Archive for October 2008

Semantics of Interaction and Motion (Jason Lewis lecture)

October 28th, 2008 — 02:57 pm

Source Note
The material and flow of this post is derived directly from a lecture by Jason Lewis of OBXLabs in his University of Concordia CART355 Typography class. October 28/08.

Jason begins the lecture by stating: “If you are moving something: why? The why is connected to meaning…There is an intrinsic space for beauty, but I also believe that one of the approaches to take to digital media is to think very seriously about motion and interactivity as tools to create the meaning…”

A taxonomy of tools explored thru examples follows. The commentaries are in some cases derived from Jason’s talk but often I discursively interject.

1. MAS962 Course at MIT, Brad Gielfuss [ be corrected, tomorrow]

First example of text created by lines on elastic springs interactively controlled by user.  Instrumental meaning not semantic meaning is foregrounded. “Engagement operates in visual register.”

2. Letterscapes by Peter Cho (2002) and Type Me, Type Me Not

Concrete poetry and medieval letterscapes are updated in Letterscapes, while in “type me, type me not” there is a clear reference to mappings between sound and letters and motion that expressively. So display and appearance begin to have semantic sense and are coherent. Synaesthesia possibly enters into consideration.

3. Evan Zimroth’s, “Talk You” used in Camille Utterback’s Text Rain (1999)

The phrase from the documentation video “falling letters that do not really exist” is a trope from the virtual-real dichotomy that was often cited in interactivity theories. Utterback’s canonical piece utilized the poem (she negotiated the rights for it) and the floating letters had some sort of underlying sense. Zimroth: each part of my body turned to verb”. The choice of text occured after the design, so that the symmetry between semantic meaning and interaction is only occasionally insightful, but it is very effective at engaging people, at inviting them to play with language with their bodies. (Questions arising: are people still reading when they are interacting?)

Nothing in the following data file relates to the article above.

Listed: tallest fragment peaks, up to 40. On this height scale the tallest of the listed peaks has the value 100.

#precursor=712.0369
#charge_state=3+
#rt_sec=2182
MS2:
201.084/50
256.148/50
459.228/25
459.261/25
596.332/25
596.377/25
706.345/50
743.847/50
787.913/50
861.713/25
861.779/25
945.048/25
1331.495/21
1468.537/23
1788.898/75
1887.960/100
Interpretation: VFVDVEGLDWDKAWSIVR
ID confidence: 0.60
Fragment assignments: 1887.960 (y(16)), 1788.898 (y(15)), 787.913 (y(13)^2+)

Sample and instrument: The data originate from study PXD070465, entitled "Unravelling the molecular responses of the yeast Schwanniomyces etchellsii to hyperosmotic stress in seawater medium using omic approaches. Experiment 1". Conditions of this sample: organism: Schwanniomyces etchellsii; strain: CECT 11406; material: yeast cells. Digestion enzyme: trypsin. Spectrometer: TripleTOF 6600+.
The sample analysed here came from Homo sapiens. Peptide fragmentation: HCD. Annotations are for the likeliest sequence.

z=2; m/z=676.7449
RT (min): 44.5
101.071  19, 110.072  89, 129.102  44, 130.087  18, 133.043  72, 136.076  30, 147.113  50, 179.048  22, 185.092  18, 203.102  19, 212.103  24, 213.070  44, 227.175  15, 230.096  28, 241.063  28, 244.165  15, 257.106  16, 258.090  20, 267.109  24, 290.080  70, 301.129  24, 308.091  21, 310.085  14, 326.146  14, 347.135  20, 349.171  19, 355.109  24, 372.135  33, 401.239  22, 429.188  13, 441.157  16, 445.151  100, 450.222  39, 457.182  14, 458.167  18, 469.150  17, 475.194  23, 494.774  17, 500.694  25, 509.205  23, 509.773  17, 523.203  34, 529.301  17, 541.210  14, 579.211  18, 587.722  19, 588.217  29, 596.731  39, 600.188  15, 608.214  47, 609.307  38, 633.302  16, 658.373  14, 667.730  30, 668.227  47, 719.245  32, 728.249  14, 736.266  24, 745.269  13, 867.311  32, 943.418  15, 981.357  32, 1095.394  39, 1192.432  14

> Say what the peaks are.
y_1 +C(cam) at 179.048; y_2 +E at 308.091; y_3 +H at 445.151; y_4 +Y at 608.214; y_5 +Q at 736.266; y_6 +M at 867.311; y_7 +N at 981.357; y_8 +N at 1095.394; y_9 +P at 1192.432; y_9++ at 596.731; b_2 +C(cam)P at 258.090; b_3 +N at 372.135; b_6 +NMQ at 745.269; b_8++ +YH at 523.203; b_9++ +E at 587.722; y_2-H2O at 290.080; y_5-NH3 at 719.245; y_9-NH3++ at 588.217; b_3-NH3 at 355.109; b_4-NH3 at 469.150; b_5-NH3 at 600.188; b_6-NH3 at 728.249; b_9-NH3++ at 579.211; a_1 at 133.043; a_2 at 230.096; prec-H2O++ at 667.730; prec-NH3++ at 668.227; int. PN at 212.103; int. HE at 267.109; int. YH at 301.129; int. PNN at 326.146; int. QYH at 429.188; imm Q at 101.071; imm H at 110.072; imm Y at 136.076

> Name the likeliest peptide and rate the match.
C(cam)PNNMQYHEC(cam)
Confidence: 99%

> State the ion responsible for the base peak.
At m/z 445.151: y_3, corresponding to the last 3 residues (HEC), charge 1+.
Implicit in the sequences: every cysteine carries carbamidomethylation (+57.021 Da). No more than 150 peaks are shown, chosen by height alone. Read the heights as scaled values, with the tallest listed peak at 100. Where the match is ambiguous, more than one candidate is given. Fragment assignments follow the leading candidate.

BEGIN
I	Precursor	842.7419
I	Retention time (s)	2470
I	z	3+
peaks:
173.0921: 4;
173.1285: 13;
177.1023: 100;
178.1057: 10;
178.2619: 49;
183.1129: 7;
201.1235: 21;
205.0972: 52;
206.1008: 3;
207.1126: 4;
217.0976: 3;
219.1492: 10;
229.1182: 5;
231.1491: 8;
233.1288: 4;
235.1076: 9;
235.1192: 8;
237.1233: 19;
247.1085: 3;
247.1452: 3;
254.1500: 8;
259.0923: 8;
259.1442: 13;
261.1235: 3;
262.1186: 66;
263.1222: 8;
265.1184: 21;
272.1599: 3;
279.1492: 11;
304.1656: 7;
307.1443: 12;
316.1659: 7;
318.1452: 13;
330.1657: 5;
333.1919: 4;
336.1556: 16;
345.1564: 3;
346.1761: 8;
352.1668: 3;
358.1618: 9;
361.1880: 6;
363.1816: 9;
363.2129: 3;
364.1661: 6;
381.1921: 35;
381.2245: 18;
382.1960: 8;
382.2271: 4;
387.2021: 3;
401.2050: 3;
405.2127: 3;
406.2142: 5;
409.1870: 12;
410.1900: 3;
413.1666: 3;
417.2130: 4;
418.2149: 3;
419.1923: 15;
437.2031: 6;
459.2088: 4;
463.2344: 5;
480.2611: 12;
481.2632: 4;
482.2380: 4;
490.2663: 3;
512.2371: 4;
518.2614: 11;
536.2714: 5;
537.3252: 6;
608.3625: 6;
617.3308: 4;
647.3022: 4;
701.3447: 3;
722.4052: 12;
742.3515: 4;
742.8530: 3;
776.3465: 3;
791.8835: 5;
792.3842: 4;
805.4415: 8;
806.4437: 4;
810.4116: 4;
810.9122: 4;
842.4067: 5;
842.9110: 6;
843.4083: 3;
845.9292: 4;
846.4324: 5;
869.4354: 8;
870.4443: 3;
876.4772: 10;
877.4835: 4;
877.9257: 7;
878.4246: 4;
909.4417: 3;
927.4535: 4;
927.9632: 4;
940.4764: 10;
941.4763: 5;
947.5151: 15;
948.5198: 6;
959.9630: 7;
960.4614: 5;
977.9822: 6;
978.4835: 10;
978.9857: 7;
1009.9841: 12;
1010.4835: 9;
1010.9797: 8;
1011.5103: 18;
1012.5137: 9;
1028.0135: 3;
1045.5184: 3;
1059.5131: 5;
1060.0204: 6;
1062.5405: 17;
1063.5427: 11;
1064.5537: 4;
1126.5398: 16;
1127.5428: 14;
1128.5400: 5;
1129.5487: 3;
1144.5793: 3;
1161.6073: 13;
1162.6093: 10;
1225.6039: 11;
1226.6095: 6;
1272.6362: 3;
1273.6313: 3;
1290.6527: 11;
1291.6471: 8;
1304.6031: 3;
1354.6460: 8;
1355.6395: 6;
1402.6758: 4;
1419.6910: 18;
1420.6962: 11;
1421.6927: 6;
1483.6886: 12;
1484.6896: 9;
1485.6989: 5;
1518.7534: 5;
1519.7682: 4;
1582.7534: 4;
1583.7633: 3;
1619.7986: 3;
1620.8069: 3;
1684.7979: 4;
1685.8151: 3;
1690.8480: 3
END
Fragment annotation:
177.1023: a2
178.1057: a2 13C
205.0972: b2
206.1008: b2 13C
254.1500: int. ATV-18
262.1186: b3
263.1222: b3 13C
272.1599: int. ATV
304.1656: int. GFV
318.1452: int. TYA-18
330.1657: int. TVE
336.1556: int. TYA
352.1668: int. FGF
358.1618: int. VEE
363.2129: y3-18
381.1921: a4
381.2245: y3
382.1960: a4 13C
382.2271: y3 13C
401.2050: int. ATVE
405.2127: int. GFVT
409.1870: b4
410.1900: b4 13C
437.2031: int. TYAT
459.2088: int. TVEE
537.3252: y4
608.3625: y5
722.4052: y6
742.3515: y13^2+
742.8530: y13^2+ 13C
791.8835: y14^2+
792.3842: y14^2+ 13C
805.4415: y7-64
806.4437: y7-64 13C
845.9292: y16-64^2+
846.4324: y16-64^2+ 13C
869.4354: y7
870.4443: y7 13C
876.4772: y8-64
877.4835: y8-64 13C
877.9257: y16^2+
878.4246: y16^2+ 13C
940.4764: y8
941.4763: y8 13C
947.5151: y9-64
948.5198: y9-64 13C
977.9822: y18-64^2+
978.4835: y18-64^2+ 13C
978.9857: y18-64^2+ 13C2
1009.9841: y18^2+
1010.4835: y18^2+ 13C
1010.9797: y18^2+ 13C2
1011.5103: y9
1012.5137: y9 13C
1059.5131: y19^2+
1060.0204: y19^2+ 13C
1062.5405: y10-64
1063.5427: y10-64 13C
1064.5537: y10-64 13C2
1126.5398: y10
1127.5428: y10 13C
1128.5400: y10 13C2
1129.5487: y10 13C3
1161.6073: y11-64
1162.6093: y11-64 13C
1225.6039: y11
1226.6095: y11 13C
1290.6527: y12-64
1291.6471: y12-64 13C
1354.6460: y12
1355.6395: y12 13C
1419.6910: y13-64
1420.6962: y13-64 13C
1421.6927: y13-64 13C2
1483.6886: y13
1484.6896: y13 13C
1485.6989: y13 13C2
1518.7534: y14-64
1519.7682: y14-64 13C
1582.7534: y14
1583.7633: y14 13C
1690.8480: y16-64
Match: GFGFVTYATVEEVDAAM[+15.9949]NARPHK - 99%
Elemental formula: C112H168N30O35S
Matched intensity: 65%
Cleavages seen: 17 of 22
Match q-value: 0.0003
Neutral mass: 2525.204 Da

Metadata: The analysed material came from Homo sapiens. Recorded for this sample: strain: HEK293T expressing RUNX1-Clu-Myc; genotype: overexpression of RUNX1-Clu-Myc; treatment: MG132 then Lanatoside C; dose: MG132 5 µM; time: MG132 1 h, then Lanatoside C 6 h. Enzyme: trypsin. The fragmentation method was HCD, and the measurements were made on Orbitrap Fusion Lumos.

4. “For All Seasons”
implements 3D text where the motion uses semantically relevant visual fluid dynamic algorithms : fish, leaves, and snow are converted into primal essences. Interactivity is implicit and can be discovered by the viewers. The 3 first season connect content to context literally. The final season which incorporates a tree is the least effective which suggests that incorporating visual indicators that are not algorithmic.

5. Screen (2004) created by Noah Wardrip-Fruin (with Sascha Becker, Josh Carroll, Robert Coover, Shawn Greenlee, and Andrew McClain) at Brown’s Cave “explores memory… new experiences of text….defies traditional VR…begins with textual experience…surprises again by introducing instability into text…reader can strike at text.”… Struck words return to wall or break apart into neologisms….What happens to sequential meaning or stroy when words are mosquitoes generating. “Finally the user is presented with a remnant memory text generated from her bodily actions.” The wall of conventional connected words is suddenly pierced by holes. A voice speaks. Does this construct a model of memory as menacing, small morsels of language that distract us from the present? Migratory bits that need to be pushed away, put back into the past, onto the wall. So basically the active detioration of memory is converted into a game, the primrdial spasm of the subconscious as it ejects material is problematic in that it puts the viewer into a singular linear relation with the text: user as superego, cave as id, time as the inexorable forward motion of past events.